The San Diego Padres have long had trouble attracting free agents to the team. In 1982, the Padres were finalists for the services of first baseman Steve Garvey. The Yankees, Dodgers, Astros, Cubs, and Padres were all battling it out to sign the free agent.
The Dodgers were considered the favorites and Garvey was reportedly close to re-signing with the team. In the end, the Dodgers final offer was four seasons and five million dollars. The Padres stepped in and offered Garvey the extra year of pay, and a guaranteed $6.6 million dollar contract. Garvey signed on December 21, 1982, one day before his 34th birthday.
San Diego Padres president Ballard Smith needed to do something for a young Padres team that finished 81-81 in the 1982 season. The fourth place finish in the division was a thing of promise for the young franchise, but they needed something more. Jack McKeon and Dick Williams longed for a veteran presence, and the “Iron Man” Garvey brought a blue-collar work ethic to the traditionally laid back Padres.
In 1982 for the Dodgers, Garvey started all 162 games, batting .282 with 16 home runs and 86 RBI. It was Garvey’s seventh straight season starting every game for the Dodgers. He was an absolute iron man on the field, and he took that streak with him to the Padres in 1983. Padres fans and the rest of the major league community were shocked by the signing.
Unfortunately for Padres fans, and Garvey himself, his consecutive games streak came to an end on July 29, 1983. Garvey broke his thumb on a collision at home plate against the Atlanta Braves. He was attempting to score from third base on an errant throw from pitcher Pascual Perez. Bruce Benedict grabbed a perfect rebound off the backstop and nailed Garvey at the plate for the third out of the inning. Garvey went out to play his position in the bottom of the first, but had to call over trainers and was immediately removed.
His streak was over that day as the game was the first game of a scheduled double-header against the Braves. Garvey had played in 1,207 games in a row, which was third-best all time. It is still a National League record to this day. It was a heartbreaking moment for Garvey, as he hoped to make a run at Lou Gehrig and his streak of consecutive games played. Remember, this is before Cal Ripken Jr. and his iconic run at the streak.
The 1983 season was a wash for Garvey, but the leadership skill he brought to the team helped cultivate young hitters like Tony Gwynn, Kevin McReynolds, and Carmelo Martinez. Garvey was described as a perfect teammate and ultimate professional. He enjoyed the game and its surroundings, but at the same time he concentrated on his craft and got the best out of his talent.
When the 1984 season came rolling around, the team had taken major strides with its veteran leadership. Graig Nettles and Rich Gossage were both proven winners with the Yankees and they brought a sense of confidence to this young ball club. Garvey’s power numbers declined in 1984, but he did play in 161 games for the Friars. His thumb injury zapped some home run power as Garvey only hit eight home runs on the season with 86 RBI. But he did hit .284 in the regular season and also hit the biggest home run in franchise history in the playoffs. His walk-off home run against hard throwing Lee Smith and the Chicago Cubs was a great moment in the 1984 NLCS series. That ninth inning home run propelled the Padres to one of the biggest comebacks in MLB history. The Padres were down 0-2 in the series at one point.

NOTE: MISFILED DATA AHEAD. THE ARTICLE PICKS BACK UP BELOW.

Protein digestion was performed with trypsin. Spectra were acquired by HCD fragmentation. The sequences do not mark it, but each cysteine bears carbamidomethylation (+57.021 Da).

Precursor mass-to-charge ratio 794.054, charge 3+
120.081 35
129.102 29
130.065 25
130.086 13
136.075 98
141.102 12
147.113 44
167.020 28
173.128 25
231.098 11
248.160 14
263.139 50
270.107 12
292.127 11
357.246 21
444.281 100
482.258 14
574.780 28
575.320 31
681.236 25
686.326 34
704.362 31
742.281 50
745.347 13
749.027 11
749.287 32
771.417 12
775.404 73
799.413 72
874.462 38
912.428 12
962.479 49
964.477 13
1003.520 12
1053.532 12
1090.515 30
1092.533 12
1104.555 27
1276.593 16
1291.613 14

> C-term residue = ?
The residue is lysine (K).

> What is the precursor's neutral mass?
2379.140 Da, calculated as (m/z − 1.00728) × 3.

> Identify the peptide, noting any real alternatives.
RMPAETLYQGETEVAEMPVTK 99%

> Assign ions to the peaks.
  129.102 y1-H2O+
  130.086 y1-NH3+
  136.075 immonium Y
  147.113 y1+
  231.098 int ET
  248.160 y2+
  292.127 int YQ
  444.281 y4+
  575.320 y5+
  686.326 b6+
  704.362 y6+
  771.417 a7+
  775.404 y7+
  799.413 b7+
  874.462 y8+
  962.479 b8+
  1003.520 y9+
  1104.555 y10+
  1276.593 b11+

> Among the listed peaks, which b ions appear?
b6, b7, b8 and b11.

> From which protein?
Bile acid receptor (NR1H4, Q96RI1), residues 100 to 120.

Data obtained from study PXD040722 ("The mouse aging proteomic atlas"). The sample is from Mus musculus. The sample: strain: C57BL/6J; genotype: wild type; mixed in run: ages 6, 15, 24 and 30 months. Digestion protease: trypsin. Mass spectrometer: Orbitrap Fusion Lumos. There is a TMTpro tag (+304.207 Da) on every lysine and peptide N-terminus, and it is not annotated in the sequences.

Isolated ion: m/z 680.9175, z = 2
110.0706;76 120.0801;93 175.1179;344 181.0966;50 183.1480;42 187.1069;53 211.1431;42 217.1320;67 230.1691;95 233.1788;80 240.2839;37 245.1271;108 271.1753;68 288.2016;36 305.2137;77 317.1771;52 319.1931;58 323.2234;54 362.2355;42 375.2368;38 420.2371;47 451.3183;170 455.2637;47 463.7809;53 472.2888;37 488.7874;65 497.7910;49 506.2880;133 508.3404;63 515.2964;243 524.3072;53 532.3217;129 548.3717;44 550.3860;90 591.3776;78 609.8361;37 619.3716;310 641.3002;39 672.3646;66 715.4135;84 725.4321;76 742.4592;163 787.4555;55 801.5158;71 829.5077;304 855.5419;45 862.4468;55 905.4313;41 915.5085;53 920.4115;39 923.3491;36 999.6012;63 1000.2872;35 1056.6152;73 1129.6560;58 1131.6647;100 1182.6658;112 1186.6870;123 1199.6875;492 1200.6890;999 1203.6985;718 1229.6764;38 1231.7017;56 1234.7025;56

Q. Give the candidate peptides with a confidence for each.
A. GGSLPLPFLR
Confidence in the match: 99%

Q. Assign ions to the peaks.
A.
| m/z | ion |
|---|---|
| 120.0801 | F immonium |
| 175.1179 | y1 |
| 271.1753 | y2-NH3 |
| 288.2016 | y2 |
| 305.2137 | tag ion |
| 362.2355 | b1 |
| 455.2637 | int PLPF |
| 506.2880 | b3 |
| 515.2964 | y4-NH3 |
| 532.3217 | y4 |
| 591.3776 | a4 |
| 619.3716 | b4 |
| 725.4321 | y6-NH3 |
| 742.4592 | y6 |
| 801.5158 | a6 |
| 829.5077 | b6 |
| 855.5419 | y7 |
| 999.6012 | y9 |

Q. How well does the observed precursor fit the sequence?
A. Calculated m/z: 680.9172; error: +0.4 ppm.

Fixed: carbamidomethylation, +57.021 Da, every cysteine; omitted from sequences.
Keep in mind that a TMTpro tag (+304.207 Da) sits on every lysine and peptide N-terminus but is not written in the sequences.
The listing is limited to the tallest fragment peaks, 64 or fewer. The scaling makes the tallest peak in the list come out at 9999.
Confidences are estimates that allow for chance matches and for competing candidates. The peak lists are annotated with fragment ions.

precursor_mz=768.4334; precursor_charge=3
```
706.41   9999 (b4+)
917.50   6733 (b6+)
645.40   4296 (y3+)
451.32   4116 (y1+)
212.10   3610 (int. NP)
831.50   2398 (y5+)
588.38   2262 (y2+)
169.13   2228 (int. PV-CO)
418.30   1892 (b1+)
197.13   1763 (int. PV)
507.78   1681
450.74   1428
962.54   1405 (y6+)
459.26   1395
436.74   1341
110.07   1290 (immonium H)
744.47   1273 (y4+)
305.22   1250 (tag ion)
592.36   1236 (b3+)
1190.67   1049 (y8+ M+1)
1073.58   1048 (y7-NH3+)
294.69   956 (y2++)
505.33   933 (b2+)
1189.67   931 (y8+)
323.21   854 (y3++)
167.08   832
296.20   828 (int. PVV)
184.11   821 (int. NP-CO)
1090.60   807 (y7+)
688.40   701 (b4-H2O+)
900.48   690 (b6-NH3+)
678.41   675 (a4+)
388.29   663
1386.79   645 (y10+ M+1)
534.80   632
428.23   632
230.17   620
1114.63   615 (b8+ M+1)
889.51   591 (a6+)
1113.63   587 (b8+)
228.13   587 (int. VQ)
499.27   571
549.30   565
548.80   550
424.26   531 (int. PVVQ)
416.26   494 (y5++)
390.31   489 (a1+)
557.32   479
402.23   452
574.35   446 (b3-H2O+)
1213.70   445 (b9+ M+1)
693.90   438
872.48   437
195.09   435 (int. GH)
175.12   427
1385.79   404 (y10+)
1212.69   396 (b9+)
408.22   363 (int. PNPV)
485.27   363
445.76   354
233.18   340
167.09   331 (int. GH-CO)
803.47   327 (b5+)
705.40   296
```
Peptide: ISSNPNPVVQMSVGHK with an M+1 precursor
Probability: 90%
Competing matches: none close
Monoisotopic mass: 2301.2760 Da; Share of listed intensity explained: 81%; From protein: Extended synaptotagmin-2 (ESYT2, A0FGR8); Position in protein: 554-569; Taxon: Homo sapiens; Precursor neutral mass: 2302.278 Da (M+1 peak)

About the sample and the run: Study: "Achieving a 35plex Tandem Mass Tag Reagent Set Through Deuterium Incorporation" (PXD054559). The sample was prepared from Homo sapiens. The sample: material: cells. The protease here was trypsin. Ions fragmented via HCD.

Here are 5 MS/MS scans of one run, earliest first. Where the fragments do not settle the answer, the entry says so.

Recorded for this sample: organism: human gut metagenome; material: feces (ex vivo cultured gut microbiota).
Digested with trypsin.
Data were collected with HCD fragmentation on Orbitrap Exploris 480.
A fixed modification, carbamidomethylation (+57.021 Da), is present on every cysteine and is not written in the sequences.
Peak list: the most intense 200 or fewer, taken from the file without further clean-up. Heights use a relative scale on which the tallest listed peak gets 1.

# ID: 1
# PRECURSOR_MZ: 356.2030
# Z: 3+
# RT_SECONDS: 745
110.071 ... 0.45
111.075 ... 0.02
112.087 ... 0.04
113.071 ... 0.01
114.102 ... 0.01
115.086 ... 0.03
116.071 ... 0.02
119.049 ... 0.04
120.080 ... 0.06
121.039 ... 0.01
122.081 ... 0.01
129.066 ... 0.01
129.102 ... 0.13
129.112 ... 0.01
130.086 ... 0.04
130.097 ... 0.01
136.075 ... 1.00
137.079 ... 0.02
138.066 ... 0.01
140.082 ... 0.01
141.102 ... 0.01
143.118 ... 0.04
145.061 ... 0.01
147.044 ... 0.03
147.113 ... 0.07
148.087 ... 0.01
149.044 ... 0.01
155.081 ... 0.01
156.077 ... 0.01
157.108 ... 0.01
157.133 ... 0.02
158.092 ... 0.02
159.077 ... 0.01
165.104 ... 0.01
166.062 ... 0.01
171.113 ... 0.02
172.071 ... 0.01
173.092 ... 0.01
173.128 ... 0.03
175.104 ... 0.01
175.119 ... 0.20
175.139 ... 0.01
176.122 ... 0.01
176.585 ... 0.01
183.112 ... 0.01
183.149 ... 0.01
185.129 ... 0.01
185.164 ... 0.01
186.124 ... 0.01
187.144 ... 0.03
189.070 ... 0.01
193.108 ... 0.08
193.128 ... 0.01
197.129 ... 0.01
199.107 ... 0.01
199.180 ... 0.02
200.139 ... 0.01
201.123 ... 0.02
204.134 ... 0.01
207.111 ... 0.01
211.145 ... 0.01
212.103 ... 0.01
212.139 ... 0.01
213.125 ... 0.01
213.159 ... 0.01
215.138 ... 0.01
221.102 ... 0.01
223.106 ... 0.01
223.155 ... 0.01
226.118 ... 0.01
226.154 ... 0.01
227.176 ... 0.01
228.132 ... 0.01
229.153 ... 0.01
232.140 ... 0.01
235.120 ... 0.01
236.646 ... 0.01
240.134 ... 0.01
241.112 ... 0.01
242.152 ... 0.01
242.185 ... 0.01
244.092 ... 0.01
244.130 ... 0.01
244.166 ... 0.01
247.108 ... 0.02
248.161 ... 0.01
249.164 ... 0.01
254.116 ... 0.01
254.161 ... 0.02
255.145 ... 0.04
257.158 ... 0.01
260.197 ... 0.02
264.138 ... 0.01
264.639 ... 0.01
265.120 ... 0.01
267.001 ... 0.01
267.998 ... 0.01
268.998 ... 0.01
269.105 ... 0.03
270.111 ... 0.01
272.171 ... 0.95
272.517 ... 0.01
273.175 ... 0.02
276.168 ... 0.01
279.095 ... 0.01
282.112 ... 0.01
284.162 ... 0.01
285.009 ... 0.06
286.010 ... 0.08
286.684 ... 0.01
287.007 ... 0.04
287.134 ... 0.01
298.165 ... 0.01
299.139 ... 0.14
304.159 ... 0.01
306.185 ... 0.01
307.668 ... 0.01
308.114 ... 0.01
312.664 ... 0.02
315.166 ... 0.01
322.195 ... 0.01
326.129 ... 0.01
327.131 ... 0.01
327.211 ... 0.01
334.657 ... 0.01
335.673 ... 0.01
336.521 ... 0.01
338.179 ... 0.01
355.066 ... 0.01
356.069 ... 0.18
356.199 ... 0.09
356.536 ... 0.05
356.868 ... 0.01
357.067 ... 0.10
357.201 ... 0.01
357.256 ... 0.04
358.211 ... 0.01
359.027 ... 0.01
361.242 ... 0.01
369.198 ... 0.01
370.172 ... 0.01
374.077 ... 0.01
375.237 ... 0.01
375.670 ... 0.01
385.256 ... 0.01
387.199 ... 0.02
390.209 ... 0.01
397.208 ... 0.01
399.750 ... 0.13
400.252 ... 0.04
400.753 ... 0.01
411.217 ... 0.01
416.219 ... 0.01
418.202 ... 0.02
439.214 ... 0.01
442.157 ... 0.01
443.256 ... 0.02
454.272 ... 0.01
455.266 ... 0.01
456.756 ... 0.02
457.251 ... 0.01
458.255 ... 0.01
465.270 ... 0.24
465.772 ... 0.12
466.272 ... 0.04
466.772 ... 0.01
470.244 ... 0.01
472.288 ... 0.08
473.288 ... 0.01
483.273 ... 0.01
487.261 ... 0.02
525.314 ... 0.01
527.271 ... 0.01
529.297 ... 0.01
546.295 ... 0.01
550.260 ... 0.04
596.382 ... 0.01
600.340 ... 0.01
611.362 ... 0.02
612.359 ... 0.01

That moment alone justified Garvey’s entire contract. As far as Padres fans were concerned, he could do no wrong. The man is revered in Padres’ history for that home run, and his number was retired by the team. In reality, Garvey never had spectacular numbers as a Padre. He was good, but not great offensively. The winning attitude he brought was far more valuable than the home runs he hit. Garvey had a decent year in 1985 as he hit .281 with 17 homers and 81 RBI. The next season his power numbers stayed on par as he hit 21 home runs and drove in 81 runners, but his average dipped to a career low .255 and he also recorded a new career-low on base percentage of .284.
In 1987, Garvey was only able to play in 27 games. In May, he was injured and put on the disabled list for the season. He had a torn bicep muscle in his upper arm near his shoulder and required arthroscopic shoulder surgery. The team announced he would not be offered a contract for the 1988 season and Garvey briefly explored free agency, but ultimately decided to hang up the cleats. He had class even in his exit from the game. He could have easily held on and DH’d in the American League, but went out with dignity after an injury-riddled year.
In 19 years, Garvey was a 10-time all-star for both the Dodgers and Padres. He was the 1974 National League MVP after he hit .312 with 21 homers and 111 RBI as a 25-year-old first baseman. He was a four-time gold glove winner and the 1981 Roberto Clemente award winner. As a Padres player, he retired with a .275/.309/.409 batting line and 61 home runs. The Padres hall-of-fame member will always go down as one of team’s most beloved players, even though he was a Dodger first. On this date in Padres history, the franchise was changed forever.